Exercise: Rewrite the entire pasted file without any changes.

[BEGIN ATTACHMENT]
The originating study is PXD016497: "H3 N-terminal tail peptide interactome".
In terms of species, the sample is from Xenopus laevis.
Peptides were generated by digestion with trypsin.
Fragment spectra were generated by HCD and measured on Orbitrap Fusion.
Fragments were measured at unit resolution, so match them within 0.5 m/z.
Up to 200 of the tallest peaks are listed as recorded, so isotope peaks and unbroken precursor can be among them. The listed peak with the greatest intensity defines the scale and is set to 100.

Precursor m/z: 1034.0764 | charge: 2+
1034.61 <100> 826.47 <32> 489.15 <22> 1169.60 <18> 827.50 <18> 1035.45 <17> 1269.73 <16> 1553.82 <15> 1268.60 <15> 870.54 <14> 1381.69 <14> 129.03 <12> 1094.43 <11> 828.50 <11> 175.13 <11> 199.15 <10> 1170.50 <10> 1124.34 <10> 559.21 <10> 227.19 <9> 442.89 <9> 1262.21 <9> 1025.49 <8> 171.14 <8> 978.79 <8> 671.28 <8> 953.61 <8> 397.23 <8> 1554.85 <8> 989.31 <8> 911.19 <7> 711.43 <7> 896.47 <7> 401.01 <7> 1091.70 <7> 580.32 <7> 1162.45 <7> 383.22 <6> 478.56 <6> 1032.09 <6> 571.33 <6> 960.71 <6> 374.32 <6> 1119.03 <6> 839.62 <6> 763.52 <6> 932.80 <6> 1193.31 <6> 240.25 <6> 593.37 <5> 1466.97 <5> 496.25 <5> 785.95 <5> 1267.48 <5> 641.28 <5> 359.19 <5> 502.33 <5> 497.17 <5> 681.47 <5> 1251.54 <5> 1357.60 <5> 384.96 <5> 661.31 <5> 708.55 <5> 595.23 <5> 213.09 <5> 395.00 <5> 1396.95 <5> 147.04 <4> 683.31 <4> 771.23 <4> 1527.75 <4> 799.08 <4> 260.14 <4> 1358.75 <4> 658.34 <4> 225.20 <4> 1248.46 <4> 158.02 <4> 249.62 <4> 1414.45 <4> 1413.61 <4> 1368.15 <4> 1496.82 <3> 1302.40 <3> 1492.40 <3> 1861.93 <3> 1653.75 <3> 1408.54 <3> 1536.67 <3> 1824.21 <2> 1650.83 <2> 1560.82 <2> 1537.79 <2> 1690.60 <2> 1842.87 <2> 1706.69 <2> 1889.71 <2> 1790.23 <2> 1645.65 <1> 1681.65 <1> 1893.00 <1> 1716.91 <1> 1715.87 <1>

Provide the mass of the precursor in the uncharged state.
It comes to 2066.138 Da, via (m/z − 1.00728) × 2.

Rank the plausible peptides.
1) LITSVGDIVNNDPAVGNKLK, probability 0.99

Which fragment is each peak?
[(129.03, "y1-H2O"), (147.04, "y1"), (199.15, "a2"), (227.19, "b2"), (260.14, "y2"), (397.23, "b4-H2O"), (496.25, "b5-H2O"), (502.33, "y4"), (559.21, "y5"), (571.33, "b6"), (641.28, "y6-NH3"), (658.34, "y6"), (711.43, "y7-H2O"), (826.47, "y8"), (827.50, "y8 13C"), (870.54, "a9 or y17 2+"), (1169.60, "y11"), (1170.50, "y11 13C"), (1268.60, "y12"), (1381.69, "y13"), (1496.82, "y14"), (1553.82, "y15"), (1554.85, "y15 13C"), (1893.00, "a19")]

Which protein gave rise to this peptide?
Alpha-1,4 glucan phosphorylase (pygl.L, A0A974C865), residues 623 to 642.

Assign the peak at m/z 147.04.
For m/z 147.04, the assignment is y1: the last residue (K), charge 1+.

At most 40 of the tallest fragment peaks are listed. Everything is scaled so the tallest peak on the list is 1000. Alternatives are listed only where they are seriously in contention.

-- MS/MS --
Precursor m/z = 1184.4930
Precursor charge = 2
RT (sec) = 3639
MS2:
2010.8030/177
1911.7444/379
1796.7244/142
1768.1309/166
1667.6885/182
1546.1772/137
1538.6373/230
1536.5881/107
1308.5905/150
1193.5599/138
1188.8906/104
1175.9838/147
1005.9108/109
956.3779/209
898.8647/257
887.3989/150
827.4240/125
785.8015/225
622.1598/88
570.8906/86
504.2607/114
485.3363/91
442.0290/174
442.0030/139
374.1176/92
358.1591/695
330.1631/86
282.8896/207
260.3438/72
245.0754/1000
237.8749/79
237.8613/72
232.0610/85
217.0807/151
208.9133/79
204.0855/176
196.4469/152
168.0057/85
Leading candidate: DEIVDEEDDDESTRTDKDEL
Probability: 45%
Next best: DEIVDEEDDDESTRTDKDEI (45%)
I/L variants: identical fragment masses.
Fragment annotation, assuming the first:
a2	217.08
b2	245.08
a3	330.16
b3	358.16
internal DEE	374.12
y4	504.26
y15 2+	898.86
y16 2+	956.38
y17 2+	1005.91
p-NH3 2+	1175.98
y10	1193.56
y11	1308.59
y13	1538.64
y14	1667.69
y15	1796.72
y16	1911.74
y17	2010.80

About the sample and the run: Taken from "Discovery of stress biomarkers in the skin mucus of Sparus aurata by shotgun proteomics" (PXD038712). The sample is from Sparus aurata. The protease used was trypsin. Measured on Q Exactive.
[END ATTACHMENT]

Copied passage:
The originating study is PXD016497: "H3 N-terminal tail peptide interactome".
In terms of species, the sample is from Xenopus laevis.
Peptides were generated by digestion with trypsin.
Fragment spectra were generated by HCD and measured on Orbitrap Fusion.
Fragments were measured at unit resolution, so match them within 0.5 m/z.
Up to 200 of the tallest peaks are listed as recorded, so isotope peaks and unbroken precursor can be among them. The listed peak with the greatest intensity defines the scale and is set to 100.

Precursor m/z: 1034.0764 | charge: 2+
1034.61 <100> 826.47 <32> 489.15 <22> 1169.60 <18> 827.50 <18> 1035.45 <17> 1269.73 <16> 1553.82 <15> 1268.60 <15> 870.54 <14> 1381.69 <14> 129.03 <12> 1094.43 <11> 828.50 <11> 175.13 <11> 199.15 <10> 1170.50 <10> 1124.34 <10> 559.21 <10> 227.19 <9> 442.89 <9> 1262.21 <9> 1025.49 <8> 171.14 <8> 978.79 <8> 671.28 <8> 953.61 <8> 397.23 <8> 1554.85 <8> 989.31 <8> 911.19 <7> 711.43 <7> 896.47 <7> 401.01 <7> 1091.70 <7> 580.32 <7> 1162.45 <7> 383.22 <6> 478.56 <6> 1032.09 <6> 571.33 <6> 960.71 <6> 374.32 <6> 1119.03 <6> 839.62 <6> 763.52 <6> 932.80 <6> 1193.31 <6> 240.25 <6> 593.37 <5> 1466.97 <5> 496.25 <5> 785.95 <5> 1267.48 <5> 641.28 <5> 359.19 <5> 502.33 <5> 497.17 <5> 681.47 <5> 1251.54 <5> 1357.60 <5> 384.96 <5> 661.31 <5> 708.55 <5> 595.23 <5> 213.09 <5> 395.00 <5> 1396.95 <5> 147.04 <4> 683.31 <4> 771.23 <4> 1527.75 <4> 799.08 <4> 260.14 <4> 1358.75 <4> 658.34 <4> 225.20 <4> 1248.46 <4> 158.02 <4> 249.62 <4> 1414.45 <4> 1413.61 <4> 1368.15 <4> 1496.82 <3> 1302.40 <3> 1492.40 <3> 1861.93 <3> 1653.75 <3> 1408.54 <3> 1536.67 <3> 1824.21 <2> 1650.83 <2> 1560.82 <2> 1537.79 <2> 1690.60 <2> 1842.87 <2> 1706.69 <2> 1889.71 <2> 1790.23 <2> 1645.65 <1> 1681.65 <1> 1893.00 <1> 1716.91 <1> 1715.87 <1>

Provide the mass of the precursor in the uncharged state.
It comes to 2066.138 Da, via (m/z − 1.00728) × 2.

Rank the plausible peptides.
1) LITSVGDIVNNDPAVGNKLK, probability 0.99

Which fragment is each peak?
[(129.03, "y1-H2O"), (147.04, "y1"), (199.15, "a2"), (227.19, "b2"), (260.14, "y2"), (397.23, "b4-H2O"), (496.25, "b5-H2O"), (502.33, "y4"), (559.21, "y5"), (571.33, "b6"), (641.28, "y6-NH3"), (658.34, "y6"), (711.43, "y7-H2O"), (826.47, "y8"), (827.50, "y8 13C"), (870.54, "a9 or y17 2+"), (1169.60, "y11"), (1170.50, "y11 13C"), (1268.60, "y12"), (1381.69, "y13"), (1496.82, "y14"), (1553.82, "y15"), (1554.85, "y15 13C"), (1893.00, "a19")]

Which protein gave rise to this peptide?
Alpha-1,4 glucan phosphorylase (pygl.L, A0A974C865), residues 623 to 642.

Assign the peak at m/z 147.04.
For m/z 147.04, the assignment is y1: the last residue (K), charge 1+.

At most 40 of the tallest fragment peaks are listed. Everything is scaled so the tallest peak on the list is 1000. Alternatives are listed only where they are seriously in contention.

-- MS/MS --
Precursor m/z = 1184.4930
Precursor charge = 2
RT (sec) = 3639
MS2:
2010.8030/177
1911.7444/379
1796.7244/142
1768.1309/166
1667.6885/182
1546.1772/137
1538.6373/230
1536.5881/107
1308.5905/150
1193.5599/138
1188.8906/104
1175.9838/147
1005.9108/109
956.3779/209
898.8647/257
887.3989/150
827.4240/125
785.8015/225
622.1598/88
570.8906/86
504.2607/114
485.3363/91
442.0290/174
442.0030/139
374.1176/92
358.1591/695
330.1631/86
282.8896/207
260.3438/72
245.0754/1000
237.8749/79
237.8613/72
232.0610/85
217.0807/151
208.9133/79
204.0855/176
196.4469/152
168.0057/85
Leading candidate: DEIVDEEDDDESTRTDKDEL
Probability: 45%
Next best: DEIVDEEDDDESTRTDKDEI (45%)
I/L variants: identical fragment masses.
Fragment annotation, assuming the first:
a2	217.08
b2	245.08
a3	330.16
b3	358.16
internal DEE	374.12
y4	504.26
y15 2+	898.86
y16 2+	956.38
y17 2+	1005.91
p-NH3 2+	1175.98
y10	1193.56
y11	1308.59
y13	1538.64
y14	1667.69
y15	1796.72
y16	1911.74
y17	2010.80

About the sample and the run: Taken from "Discovery of stress biomarkers in the skin mucus of Sparus aurata by shotgun proteomics" (PXD038712). The sample is from Sparus aurata. The protease used was trypsin. Measured on Q Exactive.